ges·​ture | \ ˈjes-chər How to pronounce gesture (audio) , ˈjesh- \

Definition of gesture

 (Entry 1 of 2)

1 : a movement usually of the body or limbs that expresses or emphasizes an idea, sentiment, or attitude raised his hand overhead in a gesture of triumph
2 : the use of motions of the limbs or body as a means of expression
3 : something said or done by way of formality or courtesy, as a symbol or token, or for its effect on the attitudes of others … a political gesture to draw popular support …— V. L. Parrington
4 archaic : carriage, bearing


gestured; gesturing

Definition of gesture (Entry 2 of 2)

intransitive verb

: to make a gesture (see gesture entry 1 sense 1)

transitive verb

: to express or direct by a gesture (see gesture entry 1 sense 1)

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Synonyms for gesture

Synonyms: Noun

Synonyms: Verb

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Examples of gesture in a Sentence

Noun Specific gestures can indicate particular moods. His arm was raised in a gesture of defiance. Verb She gestured towards the fireplace. He gestured at his audience. The room was filled with angry people shouting and gesturing. He gestured to his partner to leave.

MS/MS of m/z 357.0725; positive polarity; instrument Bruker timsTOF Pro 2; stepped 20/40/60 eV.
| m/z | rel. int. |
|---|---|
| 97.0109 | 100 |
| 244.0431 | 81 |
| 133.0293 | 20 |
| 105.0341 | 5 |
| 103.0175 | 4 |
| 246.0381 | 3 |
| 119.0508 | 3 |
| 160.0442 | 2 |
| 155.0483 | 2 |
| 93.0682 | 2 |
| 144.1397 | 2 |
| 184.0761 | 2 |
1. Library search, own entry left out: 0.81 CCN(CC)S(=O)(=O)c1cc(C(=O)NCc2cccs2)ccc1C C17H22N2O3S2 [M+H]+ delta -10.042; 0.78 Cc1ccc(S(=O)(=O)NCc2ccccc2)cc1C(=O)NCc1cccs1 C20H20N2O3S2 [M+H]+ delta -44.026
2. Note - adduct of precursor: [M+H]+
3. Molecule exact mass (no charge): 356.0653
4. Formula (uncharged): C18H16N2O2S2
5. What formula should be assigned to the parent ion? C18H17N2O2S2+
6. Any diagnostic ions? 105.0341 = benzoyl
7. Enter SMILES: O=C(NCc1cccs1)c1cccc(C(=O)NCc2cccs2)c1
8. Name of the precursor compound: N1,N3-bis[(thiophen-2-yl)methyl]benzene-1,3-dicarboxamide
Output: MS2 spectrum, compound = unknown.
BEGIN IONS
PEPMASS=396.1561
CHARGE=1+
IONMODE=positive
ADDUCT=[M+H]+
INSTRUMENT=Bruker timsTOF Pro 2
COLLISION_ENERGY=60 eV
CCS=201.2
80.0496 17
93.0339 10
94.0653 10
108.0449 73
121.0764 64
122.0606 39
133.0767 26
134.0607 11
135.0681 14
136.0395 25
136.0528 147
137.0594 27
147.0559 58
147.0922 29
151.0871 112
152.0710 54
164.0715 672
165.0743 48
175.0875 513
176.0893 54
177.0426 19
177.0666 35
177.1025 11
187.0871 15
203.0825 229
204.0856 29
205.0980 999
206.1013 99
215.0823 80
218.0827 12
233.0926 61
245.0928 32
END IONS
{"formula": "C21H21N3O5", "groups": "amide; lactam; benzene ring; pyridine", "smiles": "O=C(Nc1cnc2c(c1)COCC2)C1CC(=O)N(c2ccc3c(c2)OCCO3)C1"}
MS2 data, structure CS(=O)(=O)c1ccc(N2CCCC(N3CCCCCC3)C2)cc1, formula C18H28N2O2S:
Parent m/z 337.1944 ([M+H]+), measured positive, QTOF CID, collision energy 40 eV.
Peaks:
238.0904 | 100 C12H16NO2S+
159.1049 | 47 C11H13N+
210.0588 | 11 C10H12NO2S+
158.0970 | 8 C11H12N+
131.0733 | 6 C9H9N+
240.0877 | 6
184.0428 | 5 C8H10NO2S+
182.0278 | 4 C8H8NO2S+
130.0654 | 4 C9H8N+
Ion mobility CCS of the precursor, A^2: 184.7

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Recent Examples on the Web: Noun The president seemed to see discarding his mask as a gesture of triumph over the virus. The Economist, "Daily chart Pandemic fatigue may be setting in across much of the world," 6 Oct. 2020 Most restaurants serve them on the house, as a gesture of hospitality. Eric Kim, New York Times, "A Spread Worthy of Royalty," 28 Sep. 2020 Perhaps as a gesture of gratitude for giving them a lifeline, the Fighting Irish tattooed the ACC logo on both sides of the field. Rainer Sabin, Detroit Free Press, "Michigan football, MSU feel the sting as Notre Dame kicks off season — 175 miles away," 12 Sep. 2020 Some of the children are shown in black face masks, which serves as a gesture toward the concurrent pandemics of COVID-19 and police brutality against people of color. Dallas News, "Fall Arts Preview: Find out what to enjoy from our critics and contributors and how to see them safely," 4 Sep. 2020 There’s just so much to learn from this instructor, like gesture controls, graphics and animations, and even enabling iCloud for your apps. Benjamin Levin, CNN Underscored, "Build your programming skills with these e-courses, from Python to SwiftUI," 23 Dec. 2020 The gesture was a symbolic gift for Eisenhower’s eventual support for Alaska statehood, which took effect on January 3, 1959. David Reamer, Anchorage Daily News, "In the midst of the Cold War, Alaska’s effort to spread Christmas cheer involved sending a small herd of reindeer to D.C.," 21 Dec. 2020 The Queen's gesture this week is reminiscent of the longstanding tradition of royal brides placing their wedding bouquets on the grave as a sign of respect for the military, a custom which started by the Queen Mother in 1923. Caroline Hallemann, Town & Country, "Queen Elizabeth Marks the 100th Anniversary of the Burial of the Unknown Warrior Ahead of Remembrance Sunday," 7 Nov. 2020 Naming the hotel for Pittman, while a nice gesture, is hardly enough. Mark Lamster, Dallas News, "How the historic center of Black life in Dallas became a luxury hotel," 5 Nov. 2020 Recent Examples on the Web: Verb As an initial good-will gesture last week, Cohen restored the pre-pandemic salaries of all Mets employees, reversing the 5 to 30 percent pay cuts implemented in March. Tyler Kepner, New York Times, "As Owner of the Mets, Steven Cohen Is ‘Doing It for the Fans’," 10 Nov. 2020 The poll worker appears to gesture in an animated way, and then crumple up a small piece of paper. Star Tribune, "Georgia poll worker in hiding after false claims online," 6 Nov. 2020 Sometimes gesture navigation completely stops working. Ron Amadeo, Ars Technica, "Surface Duo review—Orphaned Windows hardware makes a poor Android device," 16 Oct. 2020 The blandness is countered, but only so much, by some alluring ground-level features, like the stainless steel columns that gesture to the arcade of the Civic Opera Building. Blair Kamin,, "Column: City’s tallest office building in 30 years opens along Chicago River, mixing drama and banality," 9 Oct. 2020 The album’s idiosyncrasies — dogs barking (five canine collaborators are credited), body parts and pieces of furniture retooled as percussion instruments, mistakes caught on tape and left there — gesture to its homespun origins. New York Times, "7 Things to Do This Weekend," 8 Oct. 2020 The messages end up mealymouthed—these companies are willing to gesture at the maintenance of a minimally functional democracy, but are not willing to say it with their chests. Amanda Mull, The Atlantic, "Even Fast-Casual Restaurants Are Telling Me to Vote," 29 Sep. 2020 Chirpy songs on the soundtrack set an upbeat mood, but the score by Alex Belcher often pulses at a lower frequency — one that the narrative can only gesture toward, falling within familiar lines in ways that are far too tidy. Sheri Linden, The Hollywood Reporter, "'Made in Italy': Film Review," 7 Aug. 2020 While sharing this information, gesture with your own mask the correct way to cover both the nose and mouth. Hannah Herrera Greenspan,, "Social Graces: Someone you know has recovered from coronavirus and wants to hang out. Here’s how to handle.," 5 Aug. 2020